BRIEF PROJECT OUTLINE
网赌一下大注就杀Like most villages in rural areas, Antsahoana is a deprived and very poor community. The population make their living from cutting and selling timber, agriculture and cattle raising, and live in harsh and primitive condition – reflecting the extreme poverty that exists throughout Madagascar.
Typical of most villages in rural areas, children access school on foot – some of them travelling a considerable distance with nothing to eat or drink between leaving home and returning from school hours later.
Antsahorana State Primary School was created in 1982 by the villagers using their own meager resources (basically sticks and leaves). This building has two classrooms with a corroded corrugated iron roof but no ceilings – making them hot during the summer. When it rains the noise is deafening, and water steams down onto the children and their books, and so they have to be sent home. This greatly reduces the number of hours of tuition and the effectiveness of the teaching – having an inevitably negative impact on exam results.
In 2004, two more classrooms were built under a government funding programme (CRESED II). From outside it looks a solid building and is in generally reasonable condition. But it needs re-painting inside and out, and the roof, which leaks, needs renovation or replacement.
State primary schools in rural areas usually only have classes in the morning – from 7h30 to 12h30 – to allow children living up to 5km away to return home before dark. The main problem at Antsahorana Primary School is shortage of capacity which has been partially addressed by introducing two daily sessions – with some children attending school from 7h30 to 12h30, and the rest from 12h30 to 17h30 – a situation of great concern to anxious parents, especially during the rainy season when children have to cross a river to get home.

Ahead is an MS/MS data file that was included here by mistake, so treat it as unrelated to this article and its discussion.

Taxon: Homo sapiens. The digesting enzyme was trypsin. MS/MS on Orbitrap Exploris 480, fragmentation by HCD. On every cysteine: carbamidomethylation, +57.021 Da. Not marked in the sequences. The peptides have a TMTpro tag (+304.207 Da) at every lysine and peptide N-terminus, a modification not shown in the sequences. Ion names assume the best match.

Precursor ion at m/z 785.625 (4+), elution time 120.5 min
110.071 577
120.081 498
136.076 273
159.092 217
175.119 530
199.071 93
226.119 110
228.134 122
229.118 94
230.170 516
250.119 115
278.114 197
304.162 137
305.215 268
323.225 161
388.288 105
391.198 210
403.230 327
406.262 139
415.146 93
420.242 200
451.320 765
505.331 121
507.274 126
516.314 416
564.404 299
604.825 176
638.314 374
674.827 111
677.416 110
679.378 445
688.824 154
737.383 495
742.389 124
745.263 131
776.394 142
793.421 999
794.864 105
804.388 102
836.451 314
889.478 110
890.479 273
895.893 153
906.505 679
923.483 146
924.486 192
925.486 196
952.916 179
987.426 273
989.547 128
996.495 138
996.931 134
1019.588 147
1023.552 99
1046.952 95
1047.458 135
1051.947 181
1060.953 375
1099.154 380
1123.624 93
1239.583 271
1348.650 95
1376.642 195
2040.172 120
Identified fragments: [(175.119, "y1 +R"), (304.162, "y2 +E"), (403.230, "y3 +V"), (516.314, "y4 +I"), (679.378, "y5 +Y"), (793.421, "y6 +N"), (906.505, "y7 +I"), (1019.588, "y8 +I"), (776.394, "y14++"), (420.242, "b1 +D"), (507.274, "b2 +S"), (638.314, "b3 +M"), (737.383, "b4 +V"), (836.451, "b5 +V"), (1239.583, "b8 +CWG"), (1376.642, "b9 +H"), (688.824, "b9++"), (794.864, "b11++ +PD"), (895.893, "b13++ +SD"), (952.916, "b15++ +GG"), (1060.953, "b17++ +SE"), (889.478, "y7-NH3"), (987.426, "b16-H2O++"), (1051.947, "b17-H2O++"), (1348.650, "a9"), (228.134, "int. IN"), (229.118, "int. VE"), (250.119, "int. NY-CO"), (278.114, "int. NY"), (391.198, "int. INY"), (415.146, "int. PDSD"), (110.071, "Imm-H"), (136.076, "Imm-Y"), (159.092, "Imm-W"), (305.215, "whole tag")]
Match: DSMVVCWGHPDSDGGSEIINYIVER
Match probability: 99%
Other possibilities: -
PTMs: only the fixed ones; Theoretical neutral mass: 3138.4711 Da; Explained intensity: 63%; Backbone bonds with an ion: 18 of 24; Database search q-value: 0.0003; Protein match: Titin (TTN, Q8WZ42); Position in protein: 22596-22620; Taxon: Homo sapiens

With up to 50 children in each class, the school is far from meeting standards of hygiene and health. Working conditions for students and teachers are unsatisfactory. Lack of adequate space has also meant that many children are taught in classrooms that accommodate classes of two different levels, creating confusion and reducing the effectiveness of the teaching and contributing to the high drop-out rate. the pass rate at the last Certificate of Primary Education (CEP) exam was only 40%.
The school benches are designed for two children, but they are usually occupied by 3 or even 4 children. The school has latrines, but they are in poor condition and need renovation. The children do not have access to safe clean water, and the teachers and children have a 20 minute round trip to collect water from the nearest river. In general, conditions for pupils and teachers are unsatisfactory.
- To build three cyclone-proof classrooms, equipped with school benches, desks for the teachers, bookshelves and cupboards. The school will provide basic facilities, but be light, airy and welcoming.
- To construct a three compartment Ventilation Improved Pit (VIP) latrine with urinals and separate facilities for boys and girls.
- The new school will increase capacity and enable more children to receive a basic education in decent conditions.
- Better access to a basic education will in due course make an important contribution to development, help alleviate poverty and increase opportunities for employment.
PROJECT EXECUTION DATE: September 2017
PROJECT COMPLETION DATE: December 2017